They are cited worldwide to justify swingeing fossil fuel taxes and subsidies for ‘renewable’ energy.
    Yet the leaked report makes the extraordinary concession that the world has been warming at only just over half the rate claimed by the IPCC in its last assessment, published in 2007.
    Back then, it said that the planet was warming at a rate of 0.2C every decade – a figure it claimed was in line with the forecasts made by computer climate models.
    But the new report says the true figure since 1951 has been only 0.12C per decade – a rate far below even the lowest computer prediction”

    http://www.dailymail.co.uk/news/article-2420783/Global-warming-just-HALF-said-Worlds-climate-scientists-admit-computers-got-effects-greenhouse-gases-wrong.html

    There is more information on hurricanes and this looks like the Medieval Warm Period reemerging:
    “They admit large parts of the world were as warm as they are now for decades at a time between 950 and 1250 AD – centuries before the Industrial Revolution, and when the population and CO2 levels were both much lower.”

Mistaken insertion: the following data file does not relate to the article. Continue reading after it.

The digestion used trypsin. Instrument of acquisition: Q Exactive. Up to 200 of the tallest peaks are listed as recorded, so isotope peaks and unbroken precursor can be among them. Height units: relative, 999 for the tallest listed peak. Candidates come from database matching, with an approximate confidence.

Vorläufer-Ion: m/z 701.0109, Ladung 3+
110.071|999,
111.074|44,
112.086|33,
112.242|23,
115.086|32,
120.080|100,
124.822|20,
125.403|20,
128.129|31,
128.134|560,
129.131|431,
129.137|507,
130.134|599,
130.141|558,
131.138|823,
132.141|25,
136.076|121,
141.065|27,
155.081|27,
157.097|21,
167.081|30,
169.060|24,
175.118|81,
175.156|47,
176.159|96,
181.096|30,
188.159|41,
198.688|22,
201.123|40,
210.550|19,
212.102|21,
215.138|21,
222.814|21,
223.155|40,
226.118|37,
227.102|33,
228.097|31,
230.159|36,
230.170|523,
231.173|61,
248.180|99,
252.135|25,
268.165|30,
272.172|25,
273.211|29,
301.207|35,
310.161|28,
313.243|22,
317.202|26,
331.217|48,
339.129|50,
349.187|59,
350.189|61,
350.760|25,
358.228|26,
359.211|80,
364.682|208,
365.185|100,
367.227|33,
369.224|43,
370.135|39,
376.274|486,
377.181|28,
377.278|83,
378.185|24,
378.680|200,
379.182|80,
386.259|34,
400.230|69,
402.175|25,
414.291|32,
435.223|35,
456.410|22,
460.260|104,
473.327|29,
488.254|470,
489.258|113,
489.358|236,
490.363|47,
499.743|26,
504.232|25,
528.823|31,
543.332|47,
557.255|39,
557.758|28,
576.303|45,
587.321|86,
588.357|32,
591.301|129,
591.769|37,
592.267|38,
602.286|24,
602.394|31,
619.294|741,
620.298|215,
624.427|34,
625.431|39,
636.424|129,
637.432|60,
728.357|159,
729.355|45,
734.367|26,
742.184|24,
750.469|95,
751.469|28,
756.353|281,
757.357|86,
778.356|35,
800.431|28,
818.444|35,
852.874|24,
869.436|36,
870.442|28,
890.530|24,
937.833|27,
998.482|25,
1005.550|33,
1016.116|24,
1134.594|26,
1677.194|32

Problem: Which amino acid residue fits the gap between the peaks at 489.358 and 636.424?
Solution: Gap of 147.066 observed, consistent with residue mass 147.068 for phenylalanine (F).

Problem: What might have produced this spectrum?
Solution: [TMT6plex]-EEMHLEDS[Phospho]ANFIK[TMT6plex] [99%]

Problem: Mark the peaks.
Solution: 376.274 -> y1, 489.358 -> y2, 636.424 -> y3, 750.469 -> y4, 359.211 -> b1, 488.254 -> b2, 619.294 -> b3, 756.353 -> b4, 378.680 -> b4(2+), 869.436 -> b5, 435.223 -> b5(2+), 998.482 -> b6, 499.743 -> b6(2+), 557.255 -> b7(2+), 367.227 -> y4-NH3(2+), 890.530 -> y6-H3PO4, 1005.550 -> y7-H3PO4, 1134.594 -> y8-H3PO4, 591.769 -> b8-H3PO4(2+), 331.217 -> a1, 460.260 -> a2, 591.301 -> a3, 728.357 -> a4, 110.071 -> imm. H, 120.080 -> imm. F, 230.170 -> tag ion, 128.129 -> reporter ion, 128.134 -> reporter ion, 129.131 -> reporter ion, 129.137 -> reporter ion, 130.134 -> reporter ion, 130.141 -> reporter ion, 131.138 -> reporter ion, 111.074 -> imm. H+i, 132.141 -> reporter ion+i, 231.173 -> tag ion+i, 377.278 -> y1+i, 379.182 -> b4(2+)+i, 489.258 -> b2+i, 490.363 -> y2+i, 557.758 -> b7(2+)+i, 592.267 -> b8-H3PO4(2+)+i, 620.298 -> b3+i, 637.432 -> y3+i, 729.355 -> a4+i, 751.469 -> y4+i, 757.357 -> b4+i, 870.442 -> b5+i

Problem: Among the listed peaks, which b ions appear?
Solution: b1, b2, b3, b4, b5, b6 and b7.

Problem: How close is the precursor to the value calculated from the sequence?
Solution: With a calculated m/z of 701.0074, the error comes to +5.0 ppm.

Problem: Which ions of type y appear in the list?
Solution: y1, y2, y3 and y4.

And what do we have here, not that old saw:

    “Despite the many scientific uncertainties disclosed by the leaked report, it nonetheless draws familiar, apocalyptic conclusions – insisting that the IPCC is more confident than ever that global warming is mainly humans’ fault.
    It says the world will continue to warm catastrophically unless there is drastic action to curb greenhouse gases – with big rises in sea level, floods, droughts and the disappearance of the Arctic icecap.”